Weeds are actively growing right now in Rhode Island…I’m talking about the legal ones people. Conscious Cuisine http://consciouscuisineri.com foraged a bunch of wild greens and discussed with myself and 9 others the reasons we would want to include weeds in our usual diets.
This is what we know: 95-97% of Americans are deficient in FIBER and POTASSIUM. We eat processed food that is high in calories and low in micronutrients. On top of that, if you take anti-reflux medications(not to mention pharmaceuticals), drink alcohol, have leg cramps, muscle weakness, poor night vision or restless leg syndrome, you need more WEEDS in your diet! Get excited and re-educate your tastebuds to enjoy good wholesome food rather than the same ole’ shiz you grew up on…sorry Mom.
More reasons we want to add weeds to the same old ‘hillbilly’ recipes we eat day after day is the multitude of micronutrients. Common weeds have the potential to offset deficiencies in vitamins A , B and C, as well as zinc, potassium, and magnesium. Not to mention the powerful antioxidants that help boost our immune systems keeping us hardy enough to fight invaders, including auto immune diseases, cancer and viruses. Another reason is more plants keep the bowels working too!
As an old friend once told me, ‘Pam there’s nothing like a good void in the morning’… plants have fiber and that helps keep us ‘regular’ with more energy too kids.
The ‘weeds’ cooking demo included a group of 10 adventurous students and we definitely enjoyed the new and improved appetizers, salads and stir fry and were simply amazed at how delicious our ‘mega’ nutritious meal was!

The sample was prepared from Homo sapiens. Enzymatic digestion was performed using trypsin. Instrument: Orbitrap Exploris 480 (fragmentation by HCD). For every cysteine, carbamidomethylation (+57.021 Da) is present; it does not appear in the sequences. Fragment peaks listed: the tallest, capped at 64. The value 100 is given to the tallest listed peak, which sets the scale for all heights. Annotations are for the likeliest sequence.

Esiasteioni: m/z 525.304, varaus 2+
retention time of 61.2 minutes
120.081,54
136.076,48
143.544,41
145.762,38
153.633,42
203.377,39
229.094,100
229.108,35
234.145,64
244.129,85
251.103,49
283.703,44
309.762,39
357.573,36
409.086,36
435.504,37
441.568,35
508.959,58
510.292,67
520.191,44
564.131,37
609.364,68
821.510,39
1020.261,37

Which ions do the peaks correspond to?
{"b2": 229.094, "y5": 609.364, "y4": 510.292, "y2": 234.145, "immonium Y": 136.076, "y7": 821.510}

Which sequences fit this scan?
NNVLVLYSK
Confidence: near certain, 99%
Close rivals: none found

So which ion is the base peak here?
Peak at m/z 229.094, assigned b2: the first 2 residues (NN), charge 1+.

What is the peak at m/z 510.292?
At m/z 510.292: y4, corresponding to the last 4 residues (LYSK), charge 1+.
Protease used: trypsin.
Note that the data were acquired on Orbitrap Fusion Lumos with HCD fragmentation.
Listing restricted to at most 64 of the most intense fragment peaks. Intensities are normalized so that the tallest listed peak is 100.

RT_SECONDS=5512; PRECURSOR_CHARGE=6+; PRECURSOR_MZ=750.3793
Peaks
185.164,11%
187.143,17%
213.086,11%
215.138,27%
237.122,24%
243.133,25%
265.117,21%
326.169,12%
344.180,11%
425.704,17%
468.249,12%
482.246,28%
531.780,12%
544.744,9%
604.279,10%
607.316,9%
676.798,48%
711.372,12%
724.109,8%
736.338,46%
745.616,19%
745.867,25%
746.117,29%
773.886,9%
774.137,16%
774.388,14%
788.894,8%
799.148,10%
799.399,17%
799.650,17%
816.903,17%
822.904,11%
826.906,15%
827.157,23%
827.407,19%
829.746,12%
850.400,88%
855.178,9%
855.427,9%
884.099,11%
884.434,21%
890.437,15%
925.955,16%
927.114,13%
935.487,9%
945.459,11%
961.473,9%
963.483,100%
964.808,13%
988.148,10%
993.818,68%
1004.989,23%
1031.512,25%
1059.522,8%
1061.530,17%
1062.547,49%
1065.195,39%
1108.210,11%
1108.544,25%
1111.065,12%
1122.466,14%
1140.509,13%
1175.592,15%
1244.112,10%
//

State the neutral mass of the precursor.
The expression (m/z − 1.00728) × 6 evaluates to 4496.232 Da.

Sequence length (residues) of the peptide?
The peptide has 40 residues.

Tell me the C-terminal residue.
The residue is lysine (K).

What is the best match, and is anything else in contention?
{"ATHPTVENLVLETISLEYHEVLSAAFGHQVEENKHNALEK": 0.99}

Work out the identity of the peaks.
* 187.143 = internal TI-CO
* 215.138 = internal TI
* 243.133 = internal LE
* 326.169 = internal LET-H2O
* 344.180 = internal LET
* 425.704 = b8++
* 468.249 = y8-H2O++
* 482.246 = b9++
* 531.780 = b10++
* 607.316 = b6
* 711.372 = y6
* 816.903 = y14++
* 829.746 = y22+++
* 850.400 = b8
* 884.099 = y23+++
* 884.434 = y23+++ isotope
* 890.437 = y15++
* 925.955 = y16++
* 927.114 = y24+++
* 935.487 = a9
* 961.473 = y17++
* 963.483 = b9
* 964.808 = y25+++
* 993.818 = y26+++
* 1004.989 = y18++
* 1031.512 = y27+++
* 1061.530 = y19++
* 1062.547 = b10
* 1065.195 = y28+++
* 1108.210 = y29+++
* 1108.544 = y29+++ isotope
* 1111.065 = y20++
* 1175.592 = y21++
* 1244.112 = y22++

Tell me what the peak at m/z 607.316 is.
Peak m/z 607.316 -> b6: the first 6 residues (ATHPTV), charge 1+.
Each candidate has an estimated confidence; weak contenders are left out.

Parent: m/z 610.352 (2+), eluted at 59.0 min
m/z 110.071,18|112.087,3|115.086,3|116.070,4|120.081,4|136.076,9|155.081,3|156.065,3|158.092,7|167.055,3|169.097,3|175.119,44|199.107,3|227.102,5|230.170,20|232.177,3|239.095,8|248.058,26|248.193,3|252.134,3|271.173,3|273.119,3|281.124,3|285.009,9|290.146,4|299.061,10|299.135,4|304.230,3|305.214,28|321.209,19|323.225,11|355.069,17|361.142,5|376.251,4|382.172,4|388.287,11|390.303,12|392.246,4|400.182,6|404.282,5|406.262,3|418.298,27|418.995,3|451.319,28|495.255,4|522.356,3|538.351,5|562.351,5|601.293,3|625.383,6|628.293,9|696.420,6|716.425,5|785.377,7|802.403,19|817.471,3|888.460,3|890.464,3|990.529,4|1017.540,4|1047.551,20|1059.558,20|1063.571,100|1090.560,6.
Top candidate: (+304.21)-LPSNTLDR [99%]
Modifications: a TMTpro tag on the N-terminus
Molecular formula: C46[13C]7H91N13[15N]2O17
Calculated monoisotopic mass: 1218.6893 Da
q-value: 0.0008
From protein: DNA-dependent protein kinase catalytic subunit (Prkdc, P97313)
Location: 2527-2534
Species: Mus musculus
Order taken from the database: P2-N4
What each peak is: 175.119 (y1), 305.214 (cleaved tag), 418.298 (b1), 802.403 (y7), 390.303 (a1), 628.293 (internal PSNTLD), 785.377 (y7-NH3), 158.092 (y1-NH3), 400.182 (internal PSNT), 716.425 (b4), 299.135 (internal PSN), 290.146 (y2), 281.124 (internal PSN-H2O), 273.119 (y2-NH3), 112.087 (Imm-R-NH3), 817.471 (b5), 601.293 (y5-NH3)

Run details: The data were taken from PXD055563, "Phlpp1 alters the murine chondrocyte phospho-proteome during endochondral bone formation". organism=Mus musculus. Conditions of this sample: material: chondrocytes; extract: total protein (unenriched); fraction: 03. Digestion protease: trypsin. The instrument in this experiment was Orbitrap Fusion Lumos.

Our salad consisted of dandelion flower petals, wild violet flowers, violet leaves, wood sorrel, sheep’s sorrel, bishop’s weed, dandelion leaves, yarrow, garlic mustard, red veined sorrel, wild onion, wild lettuce, and romaine lettuce for familiarity…hahahaha!
Next came the pesto, which was made with common dock and yellow dock leaves, dandelion, plantain, and comfrey(all leaves). We ate the pesto on fresh bread or rice crackers as an appetizer. The pasta dish had the same plants as the pesto but stir fried. Also a few spruce tree tips sauteed with EVOO and butter. Deliciouso
So the only problem is where the H-E-double hockey sticks to you get the edible weeds? If you live in the ‘burbs’ and have a yard or access to your neighbor’s yard and no one uses pesticides…learn what the weeds look like from a master like our teacher on a local weed walk or a book like Invasive Plant Medicine by Timothy Lee Scott and forage in your own area right now in the spring season experimenting and adding a few edibles to your usual ‘run of the mill’ salads, soups and entrees. So you ‘ain’t got time for that’, buy the weeds all clean and bagged at your local farmer’s market; phew that’s easier. Here’s a link to see what some weeds look like and their common names: https://www.treehugger.com/lawn-garden/eat-dandelions-9-edible-garden-weeds.html
The weeds are bitter for sure, ask Mike, but you could hire someone with experience for a home based ‘weed’ cooking workshop like we did (Mikey liked Brett’s recipes) or maybe you’d rather go out and be served…the only place I know is 3000 miles WEST in the Fremont section of Seattle… Art of the Table http://artofthetable.net/category/menu/ they know what’s up when it comes to foraging and preparing delicious and nutritious food…tell Mary I said ‘Hi’!
Just get healthy EAST to WEST!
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